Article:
A film poster is used to promote/advertise a film to entice paying customers to see it in a theatre. For different domestic and foreign markets, studios often print many posters of varying sizes and material. They usually have a picture as well as text.
The key actors’ likenesses are often printed on today’s posters. Illustrations were much more common than photographs prior to the 1980s. The film title is normally in broad lettering on film posters, as are the names of the main actors. It may also include a tagline, the director’s name, character names, the release date, and other relevant information. This is to help potential audiences learn more about the film.
Where can they be seen?
Film posters can be seen inside and outside of movie theaters, as well as on the street and in stores. The same photographs appear in the film exhibitor’s press-book. It can be used on websites, DVD (and historically VHS) packaging, posters, newspaper and magazine ads, and all other media relevant to the film’s promotion.
When were movie posters first used?
Since the first public screenings of movies, posters have been in use. They started out as outside placards detailing the schedule of (short) films to be shown inside the hall or theater. Those posters used to depict a film scene or an array of overlaid pictures from many scenes by the early 1900s.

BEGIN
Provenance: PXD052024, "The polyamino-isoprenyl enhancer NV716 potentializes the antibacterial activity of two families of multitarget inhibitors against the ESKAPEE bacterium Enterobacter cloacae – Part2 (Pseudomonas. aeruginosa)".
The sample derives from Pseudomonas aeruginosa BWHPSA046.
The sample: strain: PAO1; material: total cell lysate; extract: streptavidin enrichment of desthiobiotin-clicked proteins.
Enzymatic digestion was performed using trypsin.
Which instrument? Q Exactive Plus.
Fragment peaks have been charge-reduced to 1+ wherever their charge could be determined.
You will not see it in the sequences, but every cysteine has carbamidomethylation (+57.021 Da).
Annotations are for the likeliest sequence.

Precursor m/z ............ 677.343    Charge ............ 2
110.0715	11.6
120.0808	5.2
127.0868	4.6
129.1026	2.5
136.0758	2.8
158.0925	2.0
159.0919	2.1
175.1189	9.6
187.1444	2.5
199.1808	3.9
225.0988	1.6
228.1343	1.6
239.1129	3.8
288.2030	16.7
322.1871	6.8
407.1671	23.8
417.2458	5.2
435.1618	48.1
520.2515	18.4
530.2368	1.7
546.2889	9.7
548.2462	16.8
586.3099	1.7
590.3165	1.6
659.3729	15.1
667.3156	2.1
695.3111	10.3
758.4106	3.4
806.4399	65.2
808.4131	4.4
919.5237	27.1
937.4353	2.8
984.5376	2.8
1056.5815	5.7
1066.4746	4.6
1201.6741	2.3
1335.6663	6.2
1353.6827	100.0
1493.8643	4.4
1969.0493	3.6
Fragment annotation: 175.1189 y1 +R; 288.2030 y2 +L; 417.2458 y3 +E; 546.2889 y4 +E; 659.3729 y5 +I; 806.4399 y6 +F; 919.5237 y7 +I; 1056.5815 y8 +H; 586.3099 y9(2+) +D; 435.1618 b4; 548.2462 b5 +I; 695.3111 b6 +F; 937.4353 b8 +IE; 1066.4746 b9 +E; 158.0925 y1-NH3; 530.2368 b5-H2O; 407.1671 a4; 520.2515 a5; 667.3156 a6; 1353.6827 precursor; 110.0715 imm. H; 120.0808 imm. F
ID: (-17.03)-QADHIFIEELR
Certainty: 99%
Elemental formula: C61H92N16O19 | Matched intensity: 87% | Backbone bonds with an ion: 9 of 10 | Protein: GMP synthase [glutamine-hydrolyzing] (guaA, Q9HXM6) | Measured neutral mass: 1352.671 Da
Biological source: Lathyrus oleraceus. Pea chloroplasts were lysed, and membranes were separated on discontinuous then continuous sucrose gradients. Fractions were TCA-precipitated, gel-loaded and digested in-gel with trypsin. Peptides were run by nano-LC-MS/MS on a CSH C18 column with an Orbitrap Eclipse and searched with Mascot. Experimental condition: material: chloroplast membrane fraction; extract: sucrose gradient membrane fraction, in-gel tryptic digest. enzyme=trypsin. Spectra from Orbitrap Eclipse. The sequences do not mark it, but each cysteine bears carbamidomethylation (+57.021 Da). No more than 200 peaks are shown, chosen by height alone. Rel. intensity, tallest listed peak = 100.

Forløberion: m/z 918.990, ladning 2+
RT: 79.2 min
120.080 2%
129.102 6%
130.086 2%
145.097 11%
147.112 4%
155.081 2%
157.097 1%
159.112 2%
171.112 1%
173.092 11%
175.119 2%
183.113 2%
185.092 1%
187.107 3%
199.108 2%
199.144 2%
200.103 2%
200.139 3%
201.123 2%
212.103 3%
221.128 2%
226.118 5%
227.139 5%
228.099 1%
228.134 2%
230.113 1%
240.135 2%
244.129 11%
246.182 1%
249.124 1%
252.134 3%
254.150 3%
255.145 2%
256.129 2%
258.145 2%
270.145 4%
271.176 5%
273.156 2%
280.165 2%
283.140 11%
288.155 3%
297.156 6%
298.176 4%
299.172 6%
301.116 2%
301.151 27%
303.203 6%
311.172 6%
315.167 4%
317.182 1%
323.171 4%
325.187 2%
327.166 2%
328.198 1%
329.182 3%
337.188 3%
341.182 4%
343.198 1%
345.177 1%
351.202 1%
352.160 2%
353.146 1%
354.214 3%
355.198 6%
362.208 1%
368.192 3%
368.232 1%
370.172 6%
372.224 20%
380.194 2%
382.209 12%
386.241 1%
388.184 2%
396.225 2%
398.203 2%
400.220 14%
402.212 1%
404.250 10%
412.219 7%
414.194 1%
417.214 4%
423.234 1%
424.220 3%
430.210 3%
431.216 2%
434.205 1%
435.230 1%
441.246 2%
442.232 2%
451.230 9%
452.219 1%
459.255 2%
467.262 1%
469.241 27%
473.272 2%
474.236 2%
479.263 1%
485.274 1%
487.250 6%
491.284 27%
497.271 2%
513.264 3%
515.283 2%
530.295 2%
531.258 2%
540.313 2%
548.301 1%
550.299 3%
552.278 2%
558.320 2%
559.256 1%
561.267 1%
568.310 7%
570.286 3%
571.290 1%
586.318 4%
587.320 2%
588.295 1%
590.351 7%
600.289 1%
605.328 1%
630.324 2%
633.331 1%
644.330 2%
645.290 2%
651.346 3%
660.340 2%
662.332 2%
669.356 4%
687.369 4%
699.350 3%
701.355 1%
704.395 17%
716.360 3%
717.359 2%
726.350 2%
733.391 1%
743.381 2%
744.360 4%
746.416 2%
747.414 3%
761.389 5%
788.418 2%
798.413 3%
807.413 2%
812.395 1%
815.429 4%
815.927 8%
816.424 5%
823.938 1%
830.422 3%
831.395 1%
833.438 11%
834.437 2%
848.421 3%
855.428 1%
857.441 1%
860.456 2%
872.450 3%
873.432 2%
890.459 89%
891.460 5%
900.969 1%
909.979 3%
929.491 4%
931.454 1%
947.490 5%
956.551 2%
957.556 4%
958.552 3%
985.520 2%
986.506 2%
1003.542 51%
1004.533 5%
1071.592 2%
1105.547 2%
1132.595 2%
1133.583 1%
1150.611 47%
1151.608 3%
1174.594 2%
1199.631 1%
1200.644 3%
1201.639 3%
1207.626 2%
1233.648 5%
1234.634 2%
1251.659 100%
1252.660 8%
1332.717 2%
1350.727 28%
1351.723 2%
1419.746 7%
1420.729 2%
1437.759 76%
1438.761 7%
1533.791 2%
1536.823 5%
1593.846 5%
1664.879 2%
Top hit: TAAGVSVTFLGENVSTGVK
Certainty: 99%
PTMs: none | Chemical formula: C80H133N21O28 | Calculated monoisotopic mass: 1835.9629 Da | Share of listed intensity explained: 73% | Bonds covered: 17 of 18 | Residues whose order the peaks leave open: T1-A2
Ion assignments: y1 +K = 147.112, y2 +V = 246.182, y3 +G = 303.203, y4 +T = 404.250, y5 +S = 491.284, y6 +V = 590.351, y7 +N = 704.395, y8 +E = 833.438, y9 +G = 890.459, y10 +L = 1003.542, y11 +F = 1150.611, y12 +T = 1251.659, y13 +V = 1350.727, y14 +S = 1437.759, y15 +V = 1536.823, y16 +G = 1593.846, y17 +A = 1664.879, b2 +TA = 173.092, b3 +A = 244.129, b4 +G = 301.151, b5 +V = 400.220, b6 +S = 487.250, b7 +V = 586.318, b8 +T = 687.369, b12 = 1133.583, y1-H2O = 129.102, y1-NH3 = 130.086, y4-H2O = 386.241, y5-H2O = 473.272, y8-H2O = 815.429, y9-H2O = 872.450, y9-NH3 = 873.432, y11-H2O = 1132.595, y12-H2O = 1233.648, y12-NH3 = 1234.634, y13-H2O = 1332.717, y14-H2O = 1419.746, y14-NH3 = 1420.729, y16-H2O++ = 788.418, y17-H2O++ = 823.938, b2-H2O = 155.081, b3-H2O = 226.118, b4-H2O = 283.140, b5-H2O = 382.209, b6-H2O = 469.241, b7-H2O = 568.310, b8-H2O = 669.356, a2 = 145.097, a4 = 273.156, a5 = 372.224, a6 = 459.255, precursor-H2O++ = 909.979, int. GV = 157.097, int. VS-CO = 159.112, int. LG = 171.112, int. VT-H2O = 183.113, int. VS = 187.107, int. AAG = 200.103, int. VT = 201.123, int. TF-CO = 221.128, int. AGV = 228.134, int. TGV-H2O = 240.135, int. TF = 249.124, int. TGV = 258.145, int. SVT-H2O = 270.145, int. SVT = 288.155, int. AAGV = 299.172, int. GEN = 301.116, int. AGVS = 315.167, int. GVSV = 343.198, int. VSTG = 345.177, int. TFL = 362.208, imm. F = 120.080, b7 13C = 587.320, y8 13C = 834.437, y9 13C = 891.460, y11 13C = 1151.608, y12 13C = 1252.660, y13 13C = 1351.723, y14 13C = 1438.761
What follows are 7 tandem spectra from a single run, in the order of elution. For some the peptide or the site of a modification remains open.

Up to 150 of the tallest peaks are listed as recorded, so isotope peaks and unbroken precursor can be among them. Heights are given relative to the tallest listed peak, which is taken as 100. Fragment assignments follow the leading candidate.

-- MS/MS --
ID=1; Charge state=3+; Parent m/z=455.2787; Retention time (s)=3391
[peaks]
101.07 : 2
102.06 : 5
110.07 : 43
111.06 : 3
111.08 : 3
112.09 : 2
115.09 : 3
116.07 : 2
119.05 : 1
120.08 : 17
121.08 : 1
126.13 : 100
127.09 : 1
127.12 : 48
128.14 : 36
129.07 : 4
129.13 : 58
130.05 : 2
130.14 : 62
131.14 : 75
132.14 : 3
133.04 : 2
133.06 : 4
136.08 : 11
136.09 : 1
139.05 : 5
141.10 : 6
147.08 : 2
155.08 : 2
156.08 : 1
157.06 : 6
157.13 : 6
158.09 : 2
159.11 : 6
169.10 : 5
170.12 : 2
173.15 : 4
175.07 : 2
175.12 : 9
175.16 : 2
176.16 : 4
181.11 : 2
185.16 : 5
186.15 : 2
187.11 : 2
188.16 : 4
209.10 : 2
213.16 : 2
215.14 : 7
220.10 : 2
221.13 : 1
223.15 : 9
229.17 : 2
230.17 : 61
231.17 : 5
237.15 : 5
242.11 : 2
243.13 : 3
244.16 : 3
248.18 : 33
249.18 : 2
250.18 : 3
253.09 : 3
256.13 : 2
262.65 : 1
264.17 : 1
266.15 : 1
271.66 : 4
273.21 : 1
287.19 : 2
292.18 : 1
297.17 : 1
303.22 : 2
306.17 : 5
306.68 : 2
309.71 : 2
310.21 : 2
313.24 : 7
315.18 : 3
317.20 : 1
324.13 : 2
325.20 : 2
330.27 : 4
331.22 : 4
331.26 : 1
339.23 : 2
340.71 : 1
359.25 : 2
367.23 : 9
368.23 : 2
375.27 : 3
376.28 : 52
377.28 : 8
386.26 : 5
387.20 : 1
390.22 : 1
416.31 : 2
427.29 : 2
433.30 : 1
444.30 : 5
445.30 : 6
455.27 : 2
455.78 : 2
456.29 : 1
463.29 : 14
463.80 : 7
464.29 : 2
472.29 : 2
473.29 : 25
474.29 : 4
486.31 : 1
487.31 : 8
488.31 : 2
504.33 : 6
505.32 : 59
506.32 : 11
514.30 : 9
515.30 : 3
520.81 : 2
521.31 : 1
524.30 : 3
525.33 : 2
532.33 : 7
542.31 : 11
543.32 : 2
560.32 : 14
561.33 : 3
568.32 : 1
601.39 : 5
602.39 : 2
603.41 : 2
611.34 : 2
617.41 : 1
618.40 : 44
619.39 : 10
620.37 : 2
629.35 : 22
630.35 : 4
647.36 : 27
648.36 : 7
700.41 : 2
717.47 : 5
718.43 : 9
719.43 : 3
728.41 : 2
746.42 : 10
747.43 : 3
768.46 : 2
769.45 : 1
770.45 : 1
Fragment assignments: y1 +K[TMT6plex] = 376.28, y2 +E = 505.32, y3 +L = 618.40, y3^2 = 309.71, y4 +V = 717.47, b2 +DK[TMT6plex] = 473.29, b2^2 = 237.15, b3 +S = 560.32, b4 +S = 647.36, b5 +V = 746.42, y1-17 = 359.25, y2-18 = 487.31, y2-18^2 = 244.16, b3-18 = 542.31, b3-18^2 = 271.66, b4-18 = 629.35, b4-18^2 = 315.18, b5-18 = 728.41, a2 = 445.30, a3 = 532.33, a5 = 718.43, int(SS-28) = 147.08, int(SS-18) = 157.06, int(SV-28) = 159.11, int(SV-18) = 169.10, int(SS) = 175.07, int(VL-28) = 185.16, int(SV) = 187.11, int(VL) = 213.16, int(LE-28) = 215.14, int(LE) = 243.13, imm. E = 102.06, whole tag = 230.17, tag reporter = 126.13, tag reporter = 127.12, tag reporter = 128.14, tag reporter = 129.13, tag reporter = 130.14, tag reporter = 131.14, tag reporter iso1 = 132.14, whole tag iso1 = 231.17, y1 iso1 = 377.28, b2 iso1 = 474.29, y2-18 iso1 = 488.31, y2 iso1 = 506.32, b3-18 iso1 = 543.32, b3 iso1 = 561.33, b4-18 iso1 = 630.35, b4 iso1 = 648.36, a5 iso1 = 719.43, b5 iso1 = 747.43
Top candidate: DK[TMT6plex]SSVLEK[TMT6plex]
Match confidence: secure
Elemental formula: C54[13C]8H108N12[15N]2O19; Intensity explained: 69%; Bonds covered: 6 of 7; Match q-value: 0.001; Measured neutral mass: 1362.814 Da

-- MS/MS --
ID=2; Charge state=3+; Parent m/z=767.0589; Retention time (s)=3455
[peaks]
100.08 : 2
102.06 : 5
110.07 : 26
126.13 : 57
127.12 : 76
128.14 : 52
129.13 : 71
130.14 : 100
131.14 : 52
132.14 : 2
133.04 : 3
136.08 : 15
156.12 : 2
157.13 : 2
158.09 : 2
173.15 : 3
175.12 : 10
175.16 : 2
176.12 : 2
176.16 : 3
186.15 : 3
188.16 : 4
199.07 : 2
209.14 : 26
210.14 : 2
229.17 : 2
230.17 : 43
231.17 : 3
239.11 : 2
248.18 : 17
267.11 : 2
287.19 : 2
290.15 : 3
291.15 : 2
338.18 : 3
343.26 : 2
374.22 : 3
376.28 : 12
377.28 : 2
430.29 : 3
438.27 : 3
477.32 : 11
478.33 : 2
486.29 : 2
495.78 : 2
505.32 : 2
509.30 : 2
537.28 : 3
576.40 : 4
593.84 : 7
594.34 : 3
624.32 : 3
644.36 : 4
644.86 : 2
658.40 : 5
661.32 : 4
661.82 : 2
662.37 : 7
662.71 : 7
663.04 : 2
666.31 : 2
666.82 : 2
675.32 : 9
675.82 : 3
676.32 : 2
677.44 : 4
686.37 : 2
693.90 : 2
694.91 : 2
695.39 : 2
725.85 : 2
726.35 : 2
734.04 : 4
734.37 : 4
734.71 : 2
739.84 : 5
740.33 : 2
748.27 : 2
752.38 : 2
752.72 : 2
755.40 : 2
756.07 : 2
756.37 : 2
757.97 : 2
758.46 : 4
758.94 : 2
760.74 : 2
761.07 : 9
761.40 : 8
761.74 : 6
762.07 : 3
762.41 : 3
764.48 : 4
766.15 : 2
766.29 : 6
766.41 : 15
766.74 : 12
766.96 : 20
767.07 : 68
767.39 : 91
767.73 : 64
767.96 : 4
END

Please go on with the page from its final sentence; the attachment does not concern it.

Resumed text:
Other posters also depicted artistic representations of a scene or even the film’s theme, using a number of artistic styles. Due to their known relative scarcity, condition, artist, and art historical significance, film posters have become increasingly sought by art collectors in recent years.
Types of Movie Posters
Lobby cards are smaller versions of posters, commonly 11*14 in (28 cm 36 cm), but they were also 8 in 10 in (20 cm 25 cm) before 1930. These cards are valuable collectibles, with prices varying according to their age, size, and popularity.
A teaser poster, also known as an advance poster, is an early promotional film poster. It features a simple picture or design that does not reveal too much about the plot, theme, or characters. The goal is to raise awareness and build excitement for the film. It’s possible to add a tagline.
There may be a series of character posters for a film with an ensemble cast, each featuring a different character from the film. It usually includes the actor’s name or the name of the role he or she is portraying. It may also include a tagline that represents the character’s consistency.
The “billing block” is a list of names that appears at the bottom of the official movie poster (or ‘one line,’ as it is known in the film industry). The bottom of Reynold Brown’s Attack of the 50 Foot Woman (1958) poster, which is reproduced below, has a billing block.